1497                       dValue += ulp( dValue, overvalue );
 1498                       if ( dValue == 0.0 || dValue == Double.POSITIVE_INFINITY )
 1499                           break correctionLoop; // oops. Fell off end of range.
 1500                       continue; // try again.
 1501                   }
 1502   
 1503               }
 1504               return (isNegative)? -dValue : dValue;
 1505           }
 1506       }
 1507   
 1508       /*
 1509        * Take a FormattedFloatingDecimal, which we presumably just scanned in,
 1510        * and find out what its value is, as a float.
 1511        * This is distinct from doubleValue() to avoid the extremely
 1512        * unlikely case of a double rounding error, wherein the converstion
 1513        * to double has one rounding error, and the conversion of that double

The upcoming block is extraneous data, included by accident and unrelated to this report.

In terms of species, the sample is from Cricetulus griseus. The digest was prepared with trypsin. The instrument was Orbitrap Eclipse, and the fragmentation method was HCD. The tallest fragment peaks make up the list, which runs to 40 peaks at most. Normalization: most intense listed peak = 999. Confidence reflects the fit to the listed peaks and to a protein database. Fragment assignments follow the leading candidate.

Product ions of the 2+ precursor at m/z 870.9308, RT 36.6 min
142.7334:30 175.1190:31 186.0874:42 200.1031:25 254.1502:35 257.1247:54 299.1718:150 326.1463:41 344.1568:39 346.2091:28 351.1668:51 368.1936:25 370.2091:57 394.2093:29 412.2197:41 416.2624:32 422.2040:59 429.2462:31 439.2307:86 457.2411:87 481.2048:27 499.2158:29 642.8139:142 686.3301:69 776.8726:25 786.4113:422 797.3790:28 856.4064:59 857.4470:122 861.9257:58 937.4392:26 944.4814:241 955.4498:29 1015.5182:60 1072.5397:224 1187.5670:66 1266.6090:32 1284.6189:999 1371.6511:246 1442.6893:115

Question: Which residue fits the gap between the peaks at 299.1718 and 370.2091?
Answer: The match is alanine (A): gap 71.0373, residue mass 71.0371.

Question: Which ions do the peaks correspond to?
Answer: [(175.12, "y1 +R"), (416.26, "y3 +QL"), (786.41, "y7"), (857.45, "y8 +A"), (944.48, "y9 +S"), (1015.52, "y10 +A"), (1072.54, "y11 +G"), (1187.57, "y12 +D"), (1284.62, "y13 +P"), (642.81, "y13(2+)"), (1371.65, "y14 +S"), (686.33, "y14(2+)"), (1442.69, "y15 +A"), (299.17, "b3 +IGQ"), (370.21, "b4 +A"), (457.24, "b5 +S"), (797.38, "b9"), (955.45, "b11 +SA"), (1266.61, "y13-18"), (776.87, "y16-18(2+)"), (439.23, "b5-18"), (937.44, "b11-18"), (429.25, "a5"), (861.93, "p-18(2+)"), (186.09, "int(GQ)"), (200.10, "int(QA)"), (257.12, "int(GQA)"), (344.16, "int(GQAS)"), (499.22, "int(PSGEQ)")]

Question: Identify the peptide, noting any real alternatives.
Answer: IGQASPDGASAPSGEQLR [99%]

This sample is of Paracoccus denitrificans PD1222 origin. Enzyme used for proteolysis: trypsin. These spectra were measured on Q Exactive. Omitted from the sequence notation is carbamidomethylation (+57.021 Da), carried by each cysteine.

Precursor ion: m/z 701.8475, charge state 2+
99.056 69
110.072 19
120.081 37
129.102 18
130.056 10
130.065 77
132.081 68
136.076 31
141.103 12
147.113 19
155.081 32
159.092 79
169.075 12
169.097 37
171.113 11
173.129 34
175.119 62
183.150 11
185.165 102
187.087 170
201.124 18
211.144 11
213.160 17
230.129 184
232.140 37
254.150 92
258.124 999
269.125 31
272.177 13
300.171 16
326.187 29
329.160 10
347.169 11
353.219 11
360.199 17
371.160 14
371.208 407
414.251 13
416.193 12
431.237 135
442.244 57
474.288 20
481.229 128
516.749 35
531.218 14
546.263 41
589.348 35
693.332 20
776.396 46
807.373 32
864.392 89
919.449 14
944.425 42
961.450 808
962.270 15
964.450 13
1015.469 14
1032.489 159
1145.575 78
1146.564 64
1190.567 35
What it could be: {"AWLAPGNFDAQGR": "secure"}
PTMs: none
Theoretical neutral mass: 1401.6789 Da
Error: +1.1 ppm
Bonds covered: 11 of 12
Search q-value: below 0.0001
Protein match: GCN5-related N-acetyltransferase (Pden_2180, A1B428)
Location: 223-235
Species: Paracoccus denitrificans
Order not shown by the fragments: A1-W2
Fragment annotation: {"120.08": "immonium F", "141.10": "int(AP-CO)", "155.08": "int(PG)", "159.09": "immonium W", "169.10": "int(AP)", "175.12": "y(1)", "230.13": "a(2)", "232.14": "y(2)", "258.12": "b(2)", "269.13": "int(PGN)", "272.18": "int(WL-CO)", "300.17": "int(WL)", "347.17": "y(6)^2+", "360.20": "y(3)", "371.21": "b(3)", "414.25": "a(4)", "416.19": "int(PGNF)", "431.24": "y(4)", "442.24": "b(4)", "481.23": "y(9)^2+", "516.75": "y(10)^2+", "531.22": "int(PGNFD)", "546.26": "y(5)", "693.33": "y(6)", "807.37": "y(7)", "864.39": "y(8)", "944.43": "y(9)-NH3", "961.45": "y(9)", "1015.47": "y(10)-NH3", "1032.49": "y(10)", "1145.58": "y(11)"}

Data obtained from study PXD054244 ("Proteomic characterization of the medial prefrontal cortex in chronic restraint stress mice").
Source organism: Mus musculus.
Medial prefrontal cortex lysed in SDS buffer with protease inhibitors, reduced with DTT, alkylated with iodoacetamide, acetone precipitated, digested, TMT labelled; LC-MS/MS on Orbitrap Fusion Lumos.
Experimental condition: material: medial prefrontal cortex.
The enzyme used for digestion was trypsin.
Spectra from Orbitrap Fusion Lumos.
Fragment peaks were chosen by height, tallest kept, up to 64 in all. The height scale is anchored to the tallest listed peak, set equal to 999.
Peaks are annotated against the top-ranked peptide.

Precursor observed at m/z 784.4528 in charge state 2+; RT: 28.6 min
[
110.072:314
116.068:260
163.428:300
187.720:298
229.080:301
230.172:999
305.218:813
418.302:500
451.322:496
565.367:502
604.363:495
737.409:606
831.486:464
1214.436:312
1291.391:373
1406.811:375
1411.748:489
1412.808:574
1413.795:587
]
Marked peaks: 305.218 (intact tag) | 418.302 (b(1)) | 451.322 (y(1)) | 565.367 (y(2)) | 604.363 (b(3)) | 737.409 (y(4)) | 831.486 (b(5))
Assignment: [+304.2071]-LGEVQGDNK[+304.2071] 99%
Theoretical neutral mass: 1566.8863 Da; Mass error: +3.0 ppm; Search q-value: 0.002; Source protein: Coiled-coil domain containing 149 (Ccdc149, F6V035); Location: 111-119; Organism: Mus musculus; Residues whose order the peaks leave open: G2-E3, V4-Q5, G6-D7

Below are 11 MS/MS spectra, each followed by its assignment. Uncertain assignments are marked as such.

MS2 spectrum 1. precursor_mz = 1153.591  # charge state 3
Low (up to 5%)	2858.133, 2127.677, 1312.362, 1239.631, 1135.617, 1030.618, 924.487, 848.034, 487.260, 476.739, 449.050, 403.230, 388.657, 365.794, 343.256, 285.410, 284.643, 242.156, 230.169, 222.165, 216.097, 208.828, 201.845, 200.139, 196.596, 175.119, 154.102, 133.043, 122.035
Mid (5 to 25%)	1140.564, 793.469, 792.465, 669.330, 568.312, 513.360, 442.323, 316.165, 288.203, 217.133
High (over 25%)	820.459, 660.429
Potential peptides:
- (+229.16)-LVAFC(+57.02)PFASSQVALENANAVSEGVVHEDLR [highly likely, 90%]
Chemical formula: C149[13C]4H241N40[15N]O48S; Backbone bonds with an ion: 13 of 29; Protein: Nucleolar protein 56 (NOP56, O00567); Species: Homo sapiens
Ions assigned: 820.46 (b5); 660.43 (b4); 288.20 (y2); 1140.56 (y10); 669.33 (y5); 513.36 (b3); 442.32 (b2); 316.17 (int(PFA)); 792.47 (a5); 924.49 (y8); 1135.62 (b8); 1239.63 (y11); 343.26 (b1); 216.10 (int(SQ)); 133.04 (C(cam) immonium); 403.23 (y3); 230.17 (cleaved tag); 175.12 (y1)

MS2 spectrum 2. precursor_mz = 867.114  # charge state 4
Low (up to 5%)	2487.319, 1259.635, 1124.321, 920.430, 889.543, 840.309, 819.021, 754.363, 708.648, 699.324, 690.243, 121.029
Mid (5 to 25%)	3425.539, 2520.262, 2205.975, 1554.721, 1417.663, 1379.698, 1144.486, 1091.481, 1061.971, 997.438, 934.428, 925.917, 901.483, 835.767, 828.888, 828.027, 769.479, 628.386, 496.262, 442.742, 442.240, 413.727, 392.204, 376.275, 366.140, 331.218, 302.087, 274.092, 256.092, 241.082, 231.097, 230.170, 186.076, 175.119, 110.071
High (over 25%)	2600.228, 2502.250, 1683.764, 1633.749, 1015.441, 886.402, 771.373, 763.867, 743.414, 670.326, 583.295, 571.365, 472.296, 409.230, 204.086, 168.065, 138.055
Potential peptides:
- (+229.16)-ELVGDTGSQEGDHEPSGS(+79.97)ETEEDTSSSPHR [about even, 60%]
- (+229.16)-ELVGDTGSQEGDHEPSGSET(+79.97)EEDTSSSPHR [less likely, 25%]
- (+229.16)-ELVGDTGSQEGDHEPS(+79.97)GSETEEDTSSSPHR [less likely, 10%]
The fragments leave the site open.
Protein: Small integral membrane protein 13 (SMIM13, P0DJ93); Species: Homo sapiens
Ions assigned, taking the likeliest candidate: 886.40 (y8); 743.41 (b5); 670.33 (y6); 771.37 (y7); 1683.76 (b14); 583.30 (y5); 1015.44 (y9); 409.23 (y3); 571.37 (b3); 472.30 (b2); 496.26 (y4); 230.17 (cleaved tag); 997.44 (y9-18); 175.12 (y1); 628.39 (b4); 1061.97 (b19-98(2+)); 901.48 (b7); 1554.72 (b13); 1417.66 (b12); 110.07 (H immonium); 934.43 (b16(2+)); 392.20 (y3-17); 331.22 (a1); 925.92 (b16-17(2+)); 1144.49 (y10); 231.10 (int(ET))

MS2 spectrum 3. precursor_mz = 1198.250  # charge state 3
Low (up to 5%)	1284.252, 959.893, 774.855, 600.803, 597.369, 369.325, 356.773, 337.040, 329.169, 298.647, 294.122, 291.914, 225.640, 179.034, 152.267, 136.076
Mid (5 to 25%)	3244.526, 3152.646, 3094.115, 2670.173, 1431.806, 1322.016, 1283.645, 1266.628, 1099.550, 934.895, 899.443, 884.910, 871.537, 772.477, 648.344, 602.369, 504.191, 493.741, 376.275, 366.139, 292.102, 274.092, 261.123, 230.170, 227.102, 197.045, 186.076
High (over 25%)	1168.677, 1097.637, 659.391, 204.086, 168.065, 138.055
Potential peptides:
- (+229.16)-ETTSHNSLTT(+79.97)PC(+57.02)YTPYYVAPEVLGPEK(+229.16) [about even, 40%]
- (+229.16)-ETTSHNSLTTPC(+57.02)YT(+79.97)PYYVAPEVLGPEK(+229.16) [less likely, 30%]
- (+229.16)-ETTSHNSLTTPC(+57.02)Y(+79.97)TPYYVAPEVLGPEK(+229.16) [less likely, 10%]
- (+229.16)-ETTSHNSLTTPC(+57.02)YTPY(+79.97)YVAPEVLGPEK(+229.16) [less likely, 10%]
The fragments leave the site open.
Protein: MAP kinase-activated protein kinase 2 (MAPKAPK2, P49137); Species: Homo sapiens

1514        * to a float has another rounding error, IN THE WRONG DIRECTION,
 1515        * ( because of the preference to a zero low-order bit ).
 1516        */
 1517   
 1518       public strictfp float floatValue(){
 1519           int     kDigits = Math.min( nDigits, singleMaxDecimalDigits+1 );
 1520           int     iValue;
 1521           float   fValue;
 1522   
 1523           // First, check for NaN and Infinity values
 1524           if(digits == infinity || digits == notANumber) {
 1525               if(digits == notANumber)
 1526                   return Float.NaN;
 1527               else
 1528                   return (isNegative?Float.NEGATIVE_INFINITY:Float.POSITIVE_INFINITY);
 1529           }
 1530           else {
 1531               /*
 1532                * convert the lead kDigits to an integer.
 1533                */
 1534               iValue = (int)digits[0]-(int)'0';
 1535               for ( int i=1; i < kDigits; i++ ){
 1536                   iValue = iValue*10 + (int)digits[i]-(int)'0';
 1537               }
 1538               fValue = (float)iValue;
 1539               int exp = decExponent-kDigits;